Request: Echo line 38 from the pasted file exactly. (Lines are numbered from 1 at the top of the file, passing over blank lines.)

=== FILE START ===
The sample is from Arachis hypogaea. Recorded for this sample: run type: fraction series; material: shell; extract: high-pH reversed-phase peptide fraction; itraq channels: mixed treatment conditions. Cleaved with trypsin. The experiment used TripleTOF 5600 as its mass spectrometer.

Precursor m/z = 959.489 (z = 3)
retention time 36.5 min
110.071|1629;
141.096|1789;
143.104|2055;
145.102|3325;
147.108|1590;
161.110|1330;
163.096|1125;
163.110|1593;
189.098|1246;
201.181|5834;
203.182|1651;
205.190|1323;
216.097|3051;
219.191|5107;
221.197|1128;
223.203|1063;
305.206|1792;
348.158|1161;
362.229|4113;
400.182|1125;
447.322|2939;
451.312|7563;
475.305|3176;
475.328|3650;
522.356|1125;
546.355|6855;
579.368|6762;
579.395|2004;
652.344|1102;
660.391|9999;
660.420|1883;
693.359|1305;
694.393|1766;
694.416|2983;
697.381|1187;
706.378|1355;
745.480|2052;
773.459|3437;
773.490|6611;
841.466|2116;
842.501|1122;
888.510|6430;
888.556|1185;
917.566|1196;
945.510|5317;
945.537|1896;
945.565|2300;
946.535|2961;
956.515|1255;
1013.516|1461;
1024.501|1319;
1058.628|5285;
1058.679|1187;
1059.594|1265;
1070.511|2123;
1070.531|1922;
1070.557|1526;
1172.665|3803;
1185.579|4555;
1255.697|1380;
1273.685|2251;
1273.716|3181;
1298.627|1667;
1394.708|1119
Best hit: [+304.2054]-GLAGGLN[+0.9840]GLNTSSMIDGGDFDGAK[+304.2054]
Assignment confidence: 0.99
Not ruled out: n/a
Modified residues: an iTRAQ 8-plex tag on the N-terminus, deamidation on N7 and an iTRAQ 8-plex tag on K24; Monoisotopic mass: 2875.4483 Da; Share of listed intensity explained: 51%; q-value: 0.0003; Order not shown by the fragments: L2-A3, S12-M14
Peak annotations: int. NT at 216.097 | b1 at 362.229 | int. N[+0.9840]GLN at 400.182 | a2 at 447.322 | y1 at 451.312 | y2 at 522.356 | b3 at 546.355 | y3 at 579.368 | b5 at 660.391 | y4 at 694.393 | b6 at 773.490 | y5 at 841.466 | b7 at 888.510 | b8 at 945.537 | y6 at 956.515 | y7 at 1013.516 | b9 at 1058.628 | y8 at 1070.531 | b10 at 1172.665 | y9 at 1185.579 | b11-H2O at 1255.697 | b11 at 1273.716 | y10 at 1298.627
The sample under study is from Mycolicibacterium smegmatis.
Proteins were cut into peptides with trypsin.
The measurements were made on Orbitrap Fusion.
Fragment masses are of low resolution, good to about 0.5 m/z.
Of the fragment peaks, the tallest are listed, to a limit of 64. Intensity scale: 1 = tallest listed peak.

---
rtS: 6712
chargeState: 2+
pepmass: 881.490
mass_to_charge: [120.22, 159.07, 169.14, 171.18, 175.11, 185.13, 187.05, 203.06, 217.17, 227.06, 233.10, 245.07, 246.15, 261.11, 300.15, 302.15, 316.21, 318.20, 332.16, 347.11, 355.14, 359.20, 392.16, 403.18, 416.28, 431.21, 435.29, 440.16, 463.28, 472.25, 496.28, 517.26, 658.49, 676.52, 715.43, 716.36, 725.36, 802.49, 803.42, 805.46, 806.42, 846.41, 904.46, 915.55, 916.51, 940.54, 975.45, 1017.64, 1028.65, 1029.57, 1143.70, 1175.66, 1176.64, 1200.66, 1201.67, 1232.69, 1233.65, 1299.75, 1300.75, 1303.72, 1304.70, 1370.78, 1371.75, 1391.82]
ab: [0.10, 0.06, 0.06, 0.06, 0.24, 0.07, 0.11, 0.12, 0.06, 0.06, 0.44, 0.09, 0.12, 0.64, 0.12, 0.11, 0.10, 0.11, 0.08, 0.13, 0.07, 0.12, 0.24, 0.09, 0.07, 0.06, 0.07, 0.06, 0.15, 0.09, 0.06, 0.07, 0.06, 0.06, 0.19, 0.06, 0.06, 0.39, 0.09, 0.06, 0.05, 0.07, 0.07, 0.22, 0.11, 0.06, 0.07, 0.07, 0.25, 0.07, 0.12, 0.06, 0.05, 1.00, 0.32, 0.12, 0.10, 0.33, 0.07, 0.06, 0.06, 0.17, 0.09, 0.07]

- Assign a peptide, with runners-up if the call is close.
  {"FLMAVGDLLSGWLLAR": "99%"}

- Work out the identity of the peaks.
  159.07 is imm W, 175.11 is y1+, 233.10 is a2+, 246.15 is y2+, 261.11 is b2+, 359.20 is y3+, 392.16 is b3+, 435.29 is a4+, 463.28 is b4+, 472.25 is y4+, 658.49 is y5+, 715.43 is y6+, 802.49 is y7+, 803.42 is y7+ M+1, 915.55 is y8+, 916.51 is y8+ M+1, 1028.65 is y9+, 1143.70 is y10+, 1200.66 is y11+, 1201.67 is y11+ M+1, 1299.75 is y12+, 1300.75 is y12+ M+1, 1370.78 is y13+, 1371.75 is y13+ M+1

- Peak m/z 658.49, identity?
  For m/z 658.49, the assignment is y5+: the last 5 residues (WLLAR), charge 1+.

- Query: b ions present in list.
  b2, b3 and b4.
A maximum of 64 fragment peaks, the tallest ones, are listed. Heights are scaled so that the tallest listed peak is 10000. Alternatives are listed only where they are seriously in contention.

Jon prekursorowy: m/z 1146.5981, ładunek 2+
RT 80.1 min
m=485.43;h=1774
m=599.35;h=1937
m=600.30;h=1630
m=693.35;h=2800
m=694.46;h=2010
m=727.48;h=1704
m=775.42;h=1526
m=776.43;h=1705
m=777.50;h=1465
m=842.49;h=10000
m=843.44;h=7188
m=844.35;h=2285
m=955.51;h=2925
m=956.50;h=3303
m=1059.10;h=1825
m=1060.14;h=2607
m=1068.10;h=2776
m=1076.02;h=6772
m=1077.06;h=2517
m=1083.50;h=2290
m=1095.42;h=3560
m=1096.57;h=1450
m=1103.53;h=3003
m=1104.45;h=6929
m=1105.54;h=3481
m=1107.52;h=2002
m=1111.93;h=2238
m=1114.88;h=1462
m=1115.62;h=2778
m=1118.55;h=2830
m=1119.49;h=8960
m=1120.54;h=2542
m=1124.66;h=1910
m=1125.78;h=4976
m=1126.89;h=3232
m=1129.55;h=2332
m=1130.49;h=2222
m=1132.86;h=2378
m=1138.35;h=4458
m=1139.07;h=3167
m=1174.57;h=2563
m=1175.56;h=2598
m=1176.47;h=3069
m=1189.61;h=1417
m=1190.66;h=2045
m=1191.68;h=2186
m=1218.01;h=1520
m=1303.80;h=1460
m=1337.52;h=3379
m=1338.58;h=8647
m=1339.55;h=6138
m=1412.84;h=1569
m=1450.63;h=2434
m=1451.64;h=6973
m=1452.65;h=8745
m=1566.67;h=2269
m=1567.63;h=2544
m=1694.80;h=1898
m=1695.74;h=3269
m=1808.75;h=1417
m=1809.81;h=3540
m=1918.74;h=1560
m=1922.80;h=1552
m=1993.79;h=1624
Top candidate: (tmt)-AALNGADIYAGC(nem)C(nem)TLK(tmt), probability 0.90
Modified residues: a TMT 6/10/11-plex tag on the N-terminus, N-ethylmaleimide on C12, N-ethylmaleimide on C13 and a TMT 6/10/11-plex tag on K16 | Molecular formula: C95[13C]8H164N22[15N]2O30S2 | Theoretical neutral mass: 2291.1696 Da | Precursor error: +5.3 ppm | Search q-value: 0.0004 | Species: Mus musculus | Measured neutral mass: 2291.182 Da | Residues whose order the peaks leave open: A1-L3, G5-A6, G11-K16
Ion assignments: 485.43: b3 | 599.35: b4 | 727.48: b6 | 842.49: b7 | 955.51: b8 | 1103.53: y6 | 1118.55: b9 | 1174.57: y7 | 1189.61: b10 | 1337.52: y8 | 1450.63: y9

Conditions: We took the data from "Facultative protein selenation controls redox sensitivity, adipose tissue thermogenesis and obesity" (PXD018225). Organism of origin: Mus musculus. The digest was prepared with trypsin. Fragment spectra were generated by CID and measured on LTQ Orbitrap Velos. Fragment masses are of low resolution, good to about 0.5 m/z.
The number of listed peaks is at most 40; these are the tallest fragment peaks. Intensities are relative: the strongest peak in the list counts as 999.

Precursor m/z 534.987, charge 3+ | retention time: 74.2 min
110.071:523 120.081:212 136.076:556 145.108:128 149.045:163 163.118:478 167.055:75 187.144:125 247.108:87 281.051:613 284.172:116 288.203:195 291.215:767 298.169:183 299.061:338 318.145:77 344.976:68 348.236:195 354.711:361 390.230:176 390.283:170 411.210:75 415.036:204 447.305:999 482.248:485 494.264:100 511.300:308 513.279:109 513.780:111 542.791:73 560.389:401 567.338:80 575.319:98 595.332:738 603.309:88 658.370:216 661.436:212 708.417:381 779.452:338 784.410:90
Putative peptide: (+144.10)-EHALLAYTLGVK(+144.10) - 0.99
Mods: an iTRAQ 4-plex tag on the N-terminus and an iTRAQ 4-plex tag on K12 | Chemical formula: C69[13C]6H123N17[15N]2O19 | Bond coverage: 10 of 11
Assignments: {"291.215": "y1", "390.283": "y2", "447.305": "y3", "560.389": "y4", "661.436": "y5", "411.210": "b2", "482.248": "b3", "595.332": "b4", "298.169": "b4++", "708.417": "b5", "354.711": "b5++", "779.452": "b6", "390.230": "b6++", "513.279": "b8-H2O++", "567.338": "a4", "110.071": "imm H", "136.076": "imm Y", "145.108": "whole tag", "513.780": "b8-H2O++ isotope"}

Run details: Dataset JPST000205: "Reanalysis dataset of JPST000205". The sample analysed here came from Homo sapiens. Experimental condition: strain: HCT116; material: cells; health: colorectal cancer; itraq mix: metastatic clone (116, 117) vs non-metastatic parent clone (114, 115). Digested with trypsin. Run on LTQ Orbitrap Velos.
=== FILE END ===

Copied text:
697.381|1187;